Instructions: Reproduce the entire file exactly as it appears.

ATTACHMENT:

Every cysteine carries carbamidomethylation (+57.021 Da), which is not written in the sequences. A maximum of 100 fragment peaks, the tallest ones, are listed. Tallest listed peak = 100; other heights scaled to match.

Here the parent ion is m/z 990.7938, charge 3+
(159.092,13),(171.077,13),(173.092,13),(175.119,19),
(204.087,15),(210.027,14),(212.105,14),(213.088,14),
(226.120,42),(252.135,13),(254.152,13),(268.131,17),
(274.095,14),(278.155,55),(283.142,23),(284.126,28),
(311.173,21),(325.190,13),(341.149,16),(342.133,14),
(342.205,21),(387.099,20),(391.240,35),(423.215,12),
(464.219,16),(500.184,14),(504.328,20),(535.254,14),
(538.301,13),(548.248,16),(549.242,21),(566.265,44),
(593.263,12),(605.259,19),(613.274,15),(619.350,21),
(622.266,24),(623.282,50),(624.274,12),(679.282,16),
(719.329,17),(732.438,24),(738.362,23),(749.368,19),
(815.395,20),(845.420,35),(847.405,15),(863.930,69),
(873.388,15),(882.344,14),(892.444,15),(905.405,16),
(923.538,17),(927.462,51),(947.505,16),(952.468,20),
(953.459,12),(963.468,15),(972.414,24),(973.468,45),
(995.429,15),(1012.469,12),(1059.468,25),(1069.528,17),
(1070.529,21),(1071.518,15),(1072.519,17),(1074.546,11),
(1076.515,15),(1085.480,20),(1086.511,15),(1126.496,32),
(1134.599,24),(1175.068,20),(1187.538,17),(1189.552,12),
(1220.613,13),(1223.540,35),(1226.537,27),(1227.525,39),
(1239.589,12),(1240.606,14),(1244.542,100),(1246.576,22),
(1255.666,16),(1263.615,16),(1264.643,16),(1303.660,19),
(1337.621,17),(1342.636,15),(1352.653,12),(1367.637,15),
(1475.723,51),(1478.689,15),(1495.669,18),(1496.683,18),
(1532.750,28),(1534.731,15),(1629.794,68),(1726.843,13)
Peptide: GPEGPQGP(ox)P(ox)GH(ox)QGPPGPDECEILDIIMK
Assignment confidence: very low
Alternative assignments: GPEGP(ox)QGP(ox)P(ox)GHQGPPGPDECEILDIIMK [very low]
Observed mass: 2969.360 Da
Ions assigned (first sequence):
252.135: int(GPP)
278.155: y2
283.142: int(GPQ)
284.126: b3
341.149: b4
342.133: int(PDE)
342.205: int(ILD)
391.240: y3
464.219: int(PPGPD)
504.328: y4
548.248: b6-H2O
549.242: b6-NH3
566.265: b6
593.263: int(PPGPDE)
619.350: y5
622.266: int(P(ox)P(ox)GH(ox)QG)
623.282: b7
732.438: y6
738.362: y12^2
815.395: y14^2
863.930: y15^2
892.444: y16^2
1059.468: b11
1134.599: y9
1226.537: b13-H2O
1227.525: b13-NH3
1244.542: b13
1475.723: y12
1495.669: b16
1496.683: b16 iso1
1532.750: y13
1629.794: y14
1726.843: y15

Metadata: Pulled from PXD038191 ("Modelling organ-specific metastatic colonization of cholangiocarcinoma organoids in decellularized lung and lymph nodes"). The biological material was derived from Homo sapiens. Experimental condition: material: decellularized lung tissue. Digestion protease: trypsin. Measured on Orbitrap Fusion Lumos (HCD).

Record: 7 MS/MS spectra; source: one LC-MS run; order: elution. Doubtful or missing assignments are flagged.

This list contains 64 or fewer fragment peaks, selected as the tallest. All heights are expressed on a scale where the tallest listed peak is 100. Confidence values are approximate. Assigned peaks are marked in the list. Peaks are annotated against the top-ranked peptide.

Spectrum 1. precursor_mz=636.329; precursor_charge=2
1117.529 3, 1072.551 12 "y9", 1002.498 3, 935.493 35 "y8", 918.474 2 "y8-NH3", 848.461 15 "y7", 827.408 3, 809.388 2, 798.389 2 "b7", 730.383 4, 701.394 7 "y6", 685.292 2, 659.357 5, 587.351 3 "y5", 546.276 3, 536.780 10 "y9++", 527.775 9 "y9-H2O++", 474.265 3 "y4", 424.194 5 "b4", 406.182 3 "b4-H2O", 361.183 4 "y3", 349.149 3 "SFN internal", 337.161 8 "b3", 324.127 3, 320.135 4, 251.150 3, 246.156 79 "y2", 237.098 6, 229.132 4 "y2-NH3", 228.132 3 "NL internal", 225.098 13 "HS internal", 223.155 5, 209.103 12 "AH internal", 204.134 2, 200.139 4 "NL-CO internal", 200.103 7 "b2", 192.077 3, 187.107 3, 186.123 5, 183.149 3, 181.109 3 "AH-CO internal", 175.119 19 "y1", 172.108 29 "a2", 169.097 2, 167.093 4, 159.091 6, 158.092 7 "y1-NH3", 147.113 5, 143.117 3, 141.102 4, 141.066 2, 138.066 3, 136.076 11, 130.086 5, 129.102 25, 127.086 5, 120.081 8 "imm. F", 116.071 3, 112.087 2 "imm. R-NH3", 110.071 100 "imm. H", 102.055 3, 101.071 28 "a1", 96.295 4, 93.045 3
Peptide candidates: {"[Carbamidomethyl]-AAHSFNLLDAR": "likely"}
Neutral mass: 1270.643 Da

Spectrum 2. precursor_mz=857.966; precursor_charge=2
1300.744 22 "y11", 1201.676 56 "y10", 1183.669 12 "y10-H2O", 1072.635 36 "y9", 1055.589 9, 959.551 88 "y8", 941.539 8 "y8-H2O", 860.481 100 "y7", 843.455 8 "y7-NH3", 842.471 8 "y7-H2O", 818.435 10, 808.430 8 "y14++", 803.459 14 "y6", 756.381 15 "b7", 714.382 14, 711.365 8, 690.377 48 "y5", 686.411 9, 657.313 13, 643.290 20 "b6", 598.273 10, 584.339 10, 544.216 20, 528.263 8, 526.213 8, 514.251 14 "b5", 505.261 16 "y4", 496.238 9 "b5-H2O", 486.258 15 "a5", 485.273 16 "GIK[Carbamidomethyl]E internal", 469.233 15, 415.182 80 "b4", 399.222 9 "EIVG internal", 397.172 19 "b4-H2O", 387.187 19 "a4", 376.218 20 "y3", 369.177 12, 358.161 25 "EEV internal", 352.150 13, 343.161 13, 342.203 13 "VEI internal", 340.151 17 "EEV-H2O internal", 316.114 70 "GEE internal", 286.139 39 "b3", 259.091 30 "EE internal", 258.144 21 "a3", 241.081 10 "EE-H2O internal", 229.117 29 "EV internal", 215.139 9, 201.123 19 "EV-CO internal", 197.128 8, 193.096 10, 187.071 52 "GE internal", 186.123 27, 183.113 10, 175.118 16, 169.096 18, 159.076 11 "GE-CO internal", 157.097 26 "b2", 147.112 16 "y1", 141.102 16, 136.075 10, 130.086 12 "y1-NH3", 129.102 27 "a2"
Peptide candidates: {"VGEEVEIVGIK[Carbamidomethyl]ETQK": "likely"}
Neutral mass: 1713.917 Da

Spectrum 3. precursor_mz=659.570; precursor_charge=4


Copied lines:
Every cysteine carries carbamidomethylation (+57.021 Da), which is not written in the sequences. A maximum of 100 fragment peaks, the tallest ones, are listed. Tallest listed peak = 100; other heights scaled to match.

Here the parent ion is m/z 990.7938, charge 3+
(159.092,13),(171.077,13),(173.092,13),(175.119,19),
(204.087,15),(210.027,14),(212.105,14),(213.088,14),
(226.120,42),(252.135,13),(254.152,13),(268.131,17),
(274.095,14),(278.155,55),(283.142,23),(284.126,28),
(311.173,21),(325.190,13),(341.149,16),(342.133,14),
(342.205,21),(387.099,20),(391.240,35),(423.215,12),
(464.219,16),(500.184,14),(504.328,20),(535.254,14),
(538.301,13),(548.248,16),(549.242,21),(566.265,44),
(593.263,12),(605.259,19),(613.274,15),(619.350,21),
(622.266,24),(623.282,50),(624.274,12),(679.282,16),
(719.329,17),(732.438,24),(738.362,23),(749.368,19),
(815.395,20),(845.420,35),(847.405,15),(863.930,69),
(873.388,15),(882.344,14),(892.444,15),(905.405,16),
(923.538,17),(927.462,51),(947.505,16),(952.468,20),
(953.459,12),(963.468,15),(972.414,24),(973.468,45),
(995.429,15),(1012.469,12),(1059.468,25),(1069.528,17),
(1070.529,21),(1071.518,15),(1072.519,17),(1074.546,11),
(1076.515,15),(1085.480,20),(1086.511,15),(1126.496,32),
(1134.599,24),(1175.068,20),(1187.538,17),(1189.552,12),
(1220.613,13),(1223.540,35),(1226.537,27),(1227.525,39),
(1239.589,12),(1240.606,14),(1244.542,100),(1246.576,22),
(1255.666,16),(1263.615,16),(1264.643,16),(1303.660,19),
(1337.621,17),(1342.636,15),(1352.653,12),(1367.637,15),
(1475.723,51),(1478.689,15),(1495.669,18),(1496.683,18),
(1532.750,28),(1534.731,15),(1629.794,68),(1726.843,13)
Peptide: GPEGPQGP(ox)P(ox)GH(ox)QGPPGPDECEILDIIMK
Assignment confidence: very low
Alternative assignments: GPEGP(ox)QGP(ox)P(ox)GHQGPPGPDECEILDIIMK [very low]
Observed mass: 2969.360 Da
Ions assigned (first sequence):
252.135: int(GPP)
278.155: y2
283.142: int(GPQ)
284.126: b3
341.149: b4
342.133: int(PDE)
342.205: int(ILD)
391.240: y3
464.219: int(PPGPD)
504.328: y4
548.248: b6-H2O
549.242: b6-NH3
566.265: b6
593.263: int(PPGPDE)
619.350: y5
622.266: int(P(ox)P(ox)GH(ox)QG)
623.282: b7
732.438: y6
738.362: y12^2
815.395: y14^2
863.930: y15^2
892.444: y16^2
1059.468: b11
1134.599: y9
1226.537: b13-H2O
1227.525: b13-NH3
1244.542: b13
1475.723: y12
1495.669: b16
1496.683: b16 iso1
1532.750: y13
1629.794: y14
1726.843: y15

Metadata: Pulled from PXD038191 ("Modelling organ-specific metastatic colonization of cholangiocarcinoma organoids in decellularized lung and lymph nodes"). The biological material was derived from Homo sapiens. Experimental condition: material: decellularized lung tissue. Digestion protease: trypsin. Measured on Orbitrap Fusion Lumos (HCD).

Record: 7 MS/MS spectra; source: one LC-MS run; order: elution. Doubtful or missing assignments are flagged.

This list contains 64 or fewer fragment peaks, selected as the tallest. All heights are expressed on a scale where the tallest listed peak is 100. Confidence values are approximate. Assigned peaks are marked in the list. Peaks are annotated against the top-ranked peptide.

Spectrum 1. precursor_mz=636.329; precursor_charge=2
1117.529 3, 1072.551 12 "y9", 1002.498 3, 935.493 35 "y8", 918.474 2 "y8-NH3", 848.461 15 "y7", 827.408 3, 809.388 2, 798.389 2 "b7", 730.383 4, 701.394 7 "y6", 685.292 2, 659.357 5, 587.351 3 "y5", 546.276 3, 536.780 10 "y9++", 527.775 9 "y9-H2O++", 474.265 3 "y4", 424.194 5 "b4", 406.182 3 "b4-H2O", 361.183 4 "y3", 349.149 3 "SFN internal", 337.161 8 "b3", 324.127 3, 320.135 4, 251.150 3, 246.156 79 "y2", 237.098 6, 229.132 4 "y2-NH3", 228.132 3 "NL internal", 225.098 13 "HS internal", 223.155 5, 209.103 12 "AH internal", 204.134 2, 200.139 4 "NL-CO internal", 200.103 7 "b2", 192.077 3, 187.107 3, 186.123 5, 183.149 3, 181.109 3 "AH-CO internal", 175.119 19 "y1", 172.108 29 "a2", 169.097 2, 167.093 4, 159.091 6, 158.092 7 "y1-NH3", 147.113 5, 143.117 3, 141.102 4, 141.066 2, 138.066 3, 136.076 11, 130.086 5, 129.102 25, 127.086 5, 120.081 8 "imm. F", 116.071 3, 112.087 2 "imm. R-NH3", 110.071 100 "imm. H", 102.055 3, 101.071 28 "a1", 96.295 4, 93.045 3
Peptide candidates: {"[Carbamidomethyl]-AAHSFNLLDAR": "likely"}
Neutral mass: 1270.643 Da

Spectrum 2. precursor_mz=857.966; precursor_charge=2
1300.744 22 "y11", 1201.676 56 "y10", 1183.669 12 "y10-H2O", 1072.635 36 "y9", 1055.589 9, 959.551 88 "y8", 941.539 8 "y8-H2O", 860.481 100 "y7", 843.455 8 "y7-NH3", 842.471 8 "y7-H2O", 818.435 10, 808.430 8 "y14++", 803.459 14 "y6", 756.381 15 "b7", 714.382 14, 711.365 8, 690.377 48 "y5", 686.411 9, 657.313 13, 643.290 20 "b6", 598.273 10, 584.339 10, 544.216 20, 528.263 8, 526.213 8, 514.251 14 "b5", 505.261 16 "y4", 496.238 9 "b5-H2O", 486.258 15 "a5", 485.273 16 "GIK[Carbamidomethyl]E internal", 469.233 15, 415.182 80 "b4", 399.222 9 "EIVG internal", 397.172 19 "b4-H2O", 387.187 19 "a4", 376.218 20 "y3", 369.177 12, 358.161 25 "EEV internal", 352.150 13, 343.161 13, 342.203 13 "VEI internal", 340.151 17 "EEV-H2O internal", 316.114 70 "GEE internal", 286.139 39 "b3", 259.091 30 "EE internal", 258.144 21 "a3", 241.081 10 "EE-H2O internal", 229.117 29 "EV internal", 215.139 9, 201.123 19 "EV-CO internal", 197.128 8, 193.096 10, 187.071 52 "GE internal", 186.123 27, 183.113 10, 175.118 16, 169.096 18, 159.076 11 "GE-CO internal", 157.097 26 "b2", 147.112 16 "y1", 141.102 16, 136.075 10, 130.086 12 "y1-NH3", 129.102 27 "a2"
Peptide candidates: {"VGEEVEIVGIK[Carbamidomethyl]ETQK": "likely"}
Neutral mass: 1713.917 Da

Spectrum 3. precursor_mz=659.570; precursor_charge=4